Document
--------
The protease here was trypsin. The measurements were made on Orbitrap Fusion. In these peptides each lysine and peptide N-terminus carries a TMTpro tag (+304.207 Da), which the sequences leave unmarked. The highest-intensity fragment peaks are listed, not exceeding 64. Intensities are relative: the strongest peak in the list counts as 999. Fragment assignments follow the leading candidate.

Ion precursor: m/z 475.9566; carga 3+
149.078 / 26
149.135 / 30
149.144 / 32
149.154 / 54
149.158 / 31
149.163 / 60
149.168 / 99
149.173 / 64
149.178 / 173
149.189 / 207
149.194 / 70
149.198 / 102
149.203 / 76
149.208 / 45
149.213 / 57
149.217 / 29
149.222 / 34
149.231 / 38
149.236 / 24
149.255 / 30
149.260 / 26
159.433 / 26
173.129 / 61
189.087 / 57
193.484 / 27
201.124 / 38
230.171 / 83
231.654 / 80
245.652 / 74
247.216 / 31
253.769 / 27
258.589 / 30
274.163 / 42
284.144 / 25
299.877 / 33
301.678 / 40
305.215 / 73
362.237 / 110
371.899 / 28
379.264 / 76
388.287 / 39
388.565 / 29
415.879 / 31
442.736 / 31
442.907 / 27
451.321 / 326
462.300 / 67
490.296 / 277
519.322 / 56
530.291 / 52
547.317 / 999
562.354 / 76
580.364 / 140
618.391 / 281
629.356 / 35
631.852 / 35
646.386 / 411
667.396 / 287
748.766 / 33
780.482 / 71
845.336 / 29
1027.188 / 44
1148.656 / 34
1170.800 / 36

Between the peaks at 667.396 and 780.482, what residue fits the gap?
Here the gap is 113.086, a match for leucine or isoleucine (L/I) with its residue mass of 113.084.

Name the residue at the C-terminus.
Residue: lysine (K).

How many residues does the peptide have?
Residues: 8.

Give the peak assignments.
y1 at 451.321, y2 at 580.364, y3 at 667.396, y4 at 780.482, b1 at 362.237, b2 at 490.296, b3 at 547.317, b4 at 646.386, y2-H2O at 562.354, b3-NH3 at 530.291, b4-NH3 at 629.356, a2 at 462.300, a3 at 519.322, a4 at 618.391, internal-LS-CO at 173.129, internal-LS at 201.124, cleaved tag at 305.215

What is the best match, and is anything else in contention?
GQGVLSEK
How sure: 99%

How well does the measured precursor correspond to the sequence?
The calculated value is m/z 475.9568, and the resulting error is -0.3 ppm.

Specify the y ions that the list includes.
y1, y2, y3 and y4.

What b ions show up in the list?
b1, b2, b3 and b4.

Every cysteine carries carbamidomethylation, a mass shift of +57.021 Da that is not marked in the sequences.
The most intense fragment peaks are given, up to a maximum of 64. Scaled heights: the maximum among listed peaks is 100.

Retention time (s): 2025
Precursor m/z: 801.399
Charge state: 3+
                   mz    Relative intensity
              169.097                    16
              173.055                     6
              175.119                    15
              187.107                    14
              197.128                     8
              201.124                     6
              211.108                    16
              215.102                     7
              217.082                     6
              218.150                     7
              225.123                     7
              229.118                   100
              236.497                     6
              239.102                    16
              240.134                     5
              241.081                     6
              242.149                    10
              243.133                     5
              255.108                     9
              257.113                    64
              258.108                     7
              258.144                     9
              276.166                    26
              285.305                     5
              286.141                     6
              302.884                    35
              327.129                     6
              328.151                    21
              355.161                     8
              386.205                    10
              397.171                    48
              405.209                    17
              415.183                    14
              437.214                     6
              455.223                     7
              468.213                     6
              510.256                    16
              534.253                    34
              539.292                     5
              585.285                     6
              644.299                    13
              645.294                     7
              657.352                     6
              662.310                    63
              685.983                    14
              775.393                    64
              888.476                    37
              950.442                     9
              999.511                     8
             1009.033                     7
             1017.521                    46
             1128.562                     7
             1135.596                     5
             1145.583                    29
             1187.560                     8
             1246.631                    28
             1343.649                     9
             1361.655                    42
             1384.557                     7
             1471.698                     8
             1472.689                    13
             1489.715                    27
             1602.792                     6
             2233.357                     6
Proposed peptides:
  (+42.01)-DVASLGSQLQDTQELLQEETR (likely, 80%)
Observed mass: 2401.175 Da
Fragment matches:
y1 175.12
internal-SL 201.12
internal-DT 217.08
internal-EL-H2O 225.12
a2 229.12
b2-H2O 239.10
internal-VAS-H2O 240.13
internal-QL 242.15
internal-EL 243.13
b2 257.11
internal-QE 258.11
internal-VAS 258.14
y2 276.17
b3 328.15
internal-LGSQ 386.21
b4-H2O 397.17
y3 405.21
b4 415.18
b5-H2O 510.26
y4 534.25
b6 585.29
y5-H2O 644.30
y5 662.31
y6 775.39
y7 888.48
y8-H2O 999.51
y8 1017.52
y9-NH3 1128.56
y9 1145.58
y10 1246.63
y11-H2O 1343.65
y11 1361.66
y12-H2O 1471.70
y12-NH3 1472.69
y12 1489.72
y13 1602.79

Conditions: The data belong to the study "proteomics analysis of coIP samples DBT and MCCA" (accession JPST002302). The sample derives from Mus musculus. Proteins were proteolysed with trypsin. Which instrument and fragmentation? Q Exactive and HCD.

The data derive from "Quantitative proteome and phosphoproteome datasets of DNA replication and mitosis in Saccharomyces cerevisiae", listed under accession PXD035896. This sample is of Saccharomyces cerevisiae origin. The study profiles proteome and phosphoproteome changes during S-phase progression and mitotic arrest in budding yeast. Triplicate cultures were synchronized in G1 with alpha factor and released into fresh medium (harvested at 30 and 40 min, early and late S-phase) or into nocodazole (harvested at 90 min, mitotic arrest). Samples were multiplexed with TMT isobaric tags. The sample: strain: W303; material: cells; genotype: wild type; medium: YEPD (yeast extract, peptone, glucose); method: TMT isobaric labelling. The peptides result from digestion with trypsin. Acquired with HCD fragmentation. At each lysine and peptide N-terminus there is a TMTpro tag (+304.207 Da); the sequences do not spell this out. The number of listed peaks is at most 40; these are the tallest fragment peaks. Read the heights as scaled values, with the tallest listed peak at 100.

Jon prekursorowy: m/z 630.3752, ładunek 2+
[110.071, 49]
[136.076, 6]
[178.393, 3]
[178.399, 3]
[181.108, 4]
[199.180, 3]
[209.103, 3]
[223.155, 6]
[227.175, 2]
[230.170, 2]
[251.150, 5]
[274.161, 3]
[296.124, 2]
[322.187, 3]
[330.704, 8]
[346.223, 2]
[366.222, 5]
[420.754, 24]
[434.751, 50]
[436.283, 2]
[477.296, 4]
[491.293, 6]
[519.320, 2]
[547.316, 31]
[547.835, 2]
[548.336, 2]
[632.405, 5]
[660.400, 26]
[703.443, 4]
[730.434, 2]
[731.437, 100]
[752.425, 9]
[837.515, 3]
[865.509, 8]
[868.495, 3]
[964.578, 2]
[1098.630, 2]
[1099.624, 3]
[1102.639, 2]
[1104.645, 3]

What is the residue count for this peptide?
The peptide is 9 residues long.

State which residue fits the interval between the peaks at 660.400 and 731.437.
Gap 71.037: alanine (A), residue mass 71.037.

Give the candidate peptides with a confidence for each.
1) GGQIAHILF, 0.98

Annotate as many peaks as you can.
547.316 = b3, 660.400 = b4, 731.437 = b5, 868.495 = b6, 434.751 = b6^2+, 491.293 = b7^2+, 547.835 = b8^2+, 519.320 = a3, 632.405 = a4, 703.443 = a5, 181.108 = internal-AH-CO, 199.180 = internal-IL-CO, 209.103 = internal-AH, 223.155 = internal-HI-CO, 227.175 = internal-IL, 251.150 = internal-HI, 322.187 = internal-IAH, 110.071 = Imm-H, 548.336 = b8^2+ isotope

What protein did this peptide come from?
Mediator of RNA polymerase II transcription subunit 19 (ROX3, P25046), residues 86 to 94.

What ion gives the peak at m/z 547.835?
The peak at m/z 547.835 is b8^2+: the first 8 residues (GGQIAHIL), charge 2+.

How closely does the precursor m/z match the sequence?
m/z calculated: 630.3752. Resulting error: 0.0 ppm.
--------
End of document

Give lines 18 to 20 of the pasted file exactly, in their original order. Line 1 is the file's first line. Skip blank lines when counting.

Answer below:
149.217 / 29
149.222 / 34
149.231 / 38